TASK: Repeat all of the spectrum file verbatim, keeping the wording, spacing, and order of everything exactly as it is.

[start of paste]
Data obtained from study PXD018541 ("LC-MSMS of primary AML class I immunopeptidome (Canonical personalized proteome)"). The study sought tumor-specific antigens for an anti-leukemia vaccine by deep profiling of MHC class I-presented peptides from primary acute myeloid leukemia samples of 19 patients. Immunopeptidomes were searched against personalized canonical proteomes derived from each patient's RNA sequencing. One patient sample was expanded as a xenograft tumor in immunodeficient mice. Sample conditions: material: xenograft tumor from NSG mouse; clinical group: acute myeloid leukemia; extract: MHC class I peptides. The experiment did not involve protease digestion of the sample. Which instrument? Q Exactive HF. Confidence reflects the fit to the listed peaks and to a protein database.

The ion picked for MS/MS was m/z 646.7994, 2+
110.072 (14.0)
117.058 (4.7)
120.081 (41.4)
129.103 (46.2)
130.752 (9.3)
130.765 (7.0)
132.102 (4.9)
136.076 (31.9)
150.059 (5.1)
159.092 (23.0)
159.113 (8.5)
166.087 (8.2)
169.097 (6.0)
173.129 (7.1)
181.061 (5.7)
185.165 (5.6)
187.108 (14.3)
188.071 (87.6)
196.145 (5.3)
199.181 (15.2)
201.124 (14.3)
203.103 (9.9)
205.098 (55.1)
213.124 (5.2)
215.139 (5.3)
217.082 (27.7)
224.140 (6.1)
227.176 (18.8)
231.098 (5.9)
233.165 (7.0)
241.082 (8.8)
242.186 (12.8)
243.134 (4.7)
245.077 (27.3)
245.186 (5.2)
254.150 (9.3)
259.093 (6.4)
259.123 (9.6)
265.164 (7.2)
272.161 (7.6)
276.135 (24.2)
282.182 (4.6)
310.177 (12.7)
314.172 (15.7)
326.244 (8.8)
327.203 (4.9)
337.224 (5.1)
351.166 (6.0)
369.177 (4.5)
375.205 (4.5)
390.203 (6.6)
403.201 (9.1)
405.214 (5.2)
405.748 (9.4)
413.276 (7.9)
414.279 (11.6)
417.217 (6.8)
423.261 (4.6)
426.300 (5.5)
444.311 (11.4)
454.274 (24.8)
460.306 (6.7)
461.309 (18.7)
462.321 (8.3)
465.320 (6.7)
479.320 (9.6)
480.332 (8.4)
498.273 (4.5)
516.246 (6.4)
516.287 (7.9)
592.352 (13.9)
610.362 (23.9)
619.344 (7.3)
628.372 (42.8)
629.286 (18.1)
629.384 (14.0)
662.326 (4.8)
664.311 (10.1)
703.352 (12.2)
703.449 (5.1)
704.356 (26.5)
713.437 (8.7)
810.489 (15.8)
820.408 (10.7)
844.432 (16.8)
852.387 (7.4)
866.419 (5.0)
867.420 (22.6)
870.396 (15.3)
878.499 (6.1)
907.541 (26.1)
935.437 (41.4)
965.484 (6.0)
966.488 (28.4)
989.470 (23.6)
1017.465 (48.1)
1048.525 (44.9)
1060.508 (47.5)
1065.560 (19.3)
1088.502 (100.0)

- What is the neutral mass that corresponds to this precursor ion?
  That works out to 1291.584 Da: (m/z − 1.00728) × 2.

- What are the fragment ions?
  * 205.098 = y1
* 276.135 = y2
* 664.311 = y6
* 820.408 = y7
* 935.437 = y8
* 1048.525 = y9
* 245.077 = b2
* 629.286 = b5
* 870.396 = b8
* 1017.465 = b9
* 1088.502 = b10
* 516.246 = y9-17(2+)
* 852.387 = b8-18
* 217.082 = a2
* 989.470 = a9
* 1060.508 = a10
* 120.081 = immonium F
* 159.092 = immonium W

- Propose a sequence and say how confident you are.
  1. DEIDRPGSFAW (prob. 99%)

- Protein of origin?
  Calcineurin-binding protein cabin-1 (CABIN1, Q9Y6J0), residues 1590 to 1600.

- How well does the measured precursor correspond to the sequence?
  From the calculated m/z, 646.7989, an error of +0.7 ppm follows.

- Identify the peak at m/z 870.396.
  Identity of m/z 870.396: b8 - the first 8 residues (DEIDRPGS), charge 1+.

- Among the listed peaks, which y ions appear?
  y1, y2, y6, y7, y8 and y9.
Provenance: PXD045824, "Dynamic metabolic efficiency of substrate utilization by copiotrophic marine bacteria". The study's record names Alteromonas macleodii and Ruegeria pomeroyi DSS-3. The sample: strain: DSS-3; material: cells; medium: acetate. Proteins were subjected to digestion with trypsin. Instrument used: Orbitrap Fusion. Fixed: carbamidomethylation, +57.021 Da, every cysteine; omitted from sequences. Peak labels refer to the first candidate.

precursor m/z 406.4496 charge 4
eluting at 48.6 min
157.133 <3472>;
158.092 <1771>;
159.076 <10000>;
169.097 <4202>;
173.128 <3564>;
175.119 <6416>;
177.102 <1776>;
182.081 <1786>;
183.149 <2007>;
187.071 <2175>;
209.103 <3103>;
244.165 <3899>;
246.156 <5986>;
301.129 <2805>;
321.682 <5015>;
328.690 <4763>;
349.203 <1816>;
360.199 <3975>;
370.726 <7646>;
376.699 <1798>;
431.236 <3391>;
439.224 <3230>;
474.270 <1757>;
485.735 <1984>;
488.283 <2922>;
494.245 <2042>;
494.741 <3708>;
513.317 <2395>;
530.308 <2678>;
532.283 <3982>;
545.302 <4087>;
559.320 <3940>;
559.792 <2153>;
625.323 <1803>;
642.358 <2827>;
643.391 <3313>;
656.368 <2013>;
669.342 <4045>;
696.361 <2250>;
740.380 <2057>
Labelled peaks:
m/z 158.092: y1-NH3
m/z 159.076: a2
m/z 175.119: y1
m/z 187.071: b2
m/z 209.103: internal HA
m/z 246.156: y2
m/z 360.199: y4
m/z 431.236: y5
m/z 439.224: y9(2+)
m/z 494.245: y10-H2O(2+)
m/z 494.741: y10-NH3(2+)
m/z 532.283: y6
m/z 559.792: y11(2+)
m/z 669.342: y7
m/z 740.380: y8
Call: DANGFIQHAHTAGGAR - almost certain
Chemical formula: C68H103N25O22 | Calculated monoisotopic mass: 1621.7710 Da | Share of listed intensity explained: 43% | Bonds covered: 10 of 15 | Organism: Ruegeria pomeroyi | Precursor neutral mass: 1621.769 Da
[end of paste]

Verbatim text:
Data obtained from study PXD018541 ("LC-MSMS of primary AML class I immunopeptidome (Canonical personalized proteome)"). The study sought tumor-specific antigens for an anti-leukemia vaccine by deep profiling of MHC class I-presented peptides from primary acute myeloid leukemia samples of 19 patients. Immunopeptidomes were searched against personalized canonical proteomes derived from each patient's RNA sequencing. One patient sample was expanded as a xenograft tumor in immunodeficient mice. Sample conditions: material: xenograft tumor from NSG mouse; clinical group: acute myeloid leukemia; extract: MHC class I peptides. The experiment did not involve protease digestion of the sample. Which instrument? Q Exactive HF. Confidence reflects the fit to the listed peaks and to a protein database.

The ion picked for MS/MS was m/z 646.7994, 2+
110.072 (14.0)
117.058 (4.7)
120.081 (41.4)
129.103 (46.2)
130.752 (9.3)
130.765 (7.0)
132.102 (4.9)
136.076 (31.9)
150.059 (5.1)
159.092 (23.0)
159.113 (8.5)
166.087 (8.2)
169.097 (6.0)
173.129 (7.1)
181.061 (5.7)
185.165 (5.6)
187.108 (14.3)
188.071 (87.6)
196.145 (5.3)
199.181 (15.2)
201.124 (14.3)
203.103 (9.9)
205.098 (55.1)
213.124 (5.2)
215.139 (5.3)
217.082 (27.7)
224.140 (6.1)
227.176 (18.8)
231.098 (5.9)
233.165 (7.0)
241.082 (8.8)
242.186 (12.8)
243.134 (4.7)
245.077 (27.3)
245.186 (5.2)
254.150 (9.3)
259.093 (6.4)
259.123 (9.6)
265.164 (7.2)
272.161 (7.6)
276.135 (24.2)
282.182 (4.6)
310.177 (12.7)
314.172 (15.7)
326.244 (8.8)
327.203 (4.9)
337.224 (5.1)
351.166 (6.0)
369.177 (4.5)
375.205 (4.5)
390.203 (6.6)
403.201 (9.1)
405.214 (5.2)
405.748 (9.4)
413.276 (7.9)
414.279 (11.6)
417.217 (6.8)
423.261 (4.6)
426.300 (5.5)
444.311 (11.4)
454.274 (24.8)
460.306 (6.7)
461.309 (18.7)
462.321 (8.3)
465.320 (6.7)
479.320 (9.6)
480.332 (8.4)
498.273 (4.5)
516.246 (6.4)
516.287 (7.9)
592.352 (13.9)
610.362 (23.9)
619.344 (7.3)
628.372 (42.8)
629.286 (18.1)
629.384 (14.0)
662.326 (4.8)
664.311 (10.1)
703.352 (12.2)
703.449 (5.1)
704.356 (26.5)
713.437 (8.7)
810.489 (15.8)
820.408 (10.7)
844.432 (16.8)
852.387 (7.4)
866.419 (5.0)
867.420 (22.6)
870.396 (15.3)
878.499 (6.1)
907.541 (26.1)
935.437 (41.4)
965.484 (6.0)
966.488 (28.4)
989.470 (23.6)
1017.465 (48.1)
1048.525 (44.9)
1060.508 (47.5)
1065.560 (19.3)
1088.502 (100.0)

- What is the neutral mass that corresponds to this precursor ion?
  That works out to 1291.584 Da: (m/z − 1.00728) × 2.

- What are the fragment ions?
  * 205.098 = y1
* 276.135 = y2
* 664.311 = y6
* 820.408 = y7
* 935.437 = y8
* 1048.525 = y9
* 245.077 = b2
* 629.286 = b5
* 870.396 = b8
* 1017.465 = b9
* 1088.502 = b10
* 516.246 = y9-17(2+)
* 852.387 = b8-18
* 217.082 = a2
* 989.470 = a9
* 1060.508 = a10
* 120.081 = immonium F
* 159.092 = immonium W

- Propose a sequence and say how confident you are.
  1. DEIDRPGSFAW (prob. 99%)

- Protein of origin?
  Calcineurin-binding protein cabin-1 (CABIN1, Q9Y6J0), residues 1590 to 1600.

- How well does the measured precursor correspond to the sequence?
  From the calculated m/z, 646.7989, an error of +0.7 ppm follows.

- Identify the peak at m/z 870.396.
  Identity of m/z 870.396: b8 - the first 8 residues (DEIDRPGS), charge 1+.

- Among the listed peaks, which y ions appear?
  y1, y2, y6, y7, y8 and y9.
Provenance: PXD045824, "Dynamic metabolic efficiency of substrate utilization by copiotrophic marine bacteria". The study's record names Alteromonas macleodii and Ruegeria pomeroyi DSS-3. The sample: strain: DSS-3; material: cells; medium: acetate. Proteins were subjected to digestion with trypsin. Instrument used: Orbitrap Fusion. Fixed: carbamidomethylation, +57.021 Da, every cysteine; omitted from sequences. Peak labels refer to the first candidate.

precursor m/z 406.4496 charge 4
eluting at 48.6 min
157.133 <3472>;
158.092 <1771>;
159.076 <10000>;
169.097 <4202>;
173.128 <3564>;
175.119 <6416>;
177.102 <1776>;
182.081 <1786>;
183.149 <2007>;
187.071 <2175>;
209.103 <3103>;
244.165 <3899>;
246.156 <5986>;
301.129 <2805>;
321.682 <5015>;
328.690 <4763>;
349.203 <1816>;
360.199 <3975>;
370.726 <7646>;
376.699 <1798>;
431.236 <3391>;
439.224 <3230>;
474.270 <1757>;
485.735 <1984>;
488.283 <2922>;
494.245 <2042>;
494.741 <3708>;
513.317 <2395>;
530.308 <2678>;
532.283 <3982>;
545.302 <4087>;
559.320 <3940>;
559.792 <2153>;
625.323 <1803>;
642.358 <2827>;
643.391 <3313>;
656.368 <2013>;
669.342 <4045>;
696.361 <2250>;
740.380 <2057>
Labelled peaks:
m/z 158.092: y1-NH3
m/z 159.076: a2
m/z 175.119: y1
m/z 187.071: b2
m/z 209.103: internal HA
m/z 246.156: y2
m/z 360.199: y4
m/z 431.236: y5
m/z 439.224: y9(2+)
m/z 494.245: y10-H2O(2+)
m/z 494.741: y10-NH3(2+)
m/z 532.283: y6
m/z 559.792: y11(2+)
m/z 669.342: y7
m/z 740.380: y8
Call: DANGFIQHAHTAGGAR - almost certain
Chemical formula: C68H103N25O22 | Calculated monoisotopic mass: 1621.7710 Da | Share of listed intensity explained: 43% | Bonds covered: 10 of 15 | Organism: Ruegeria pomeroyi | Precursor neutral mass: 1621.769 Da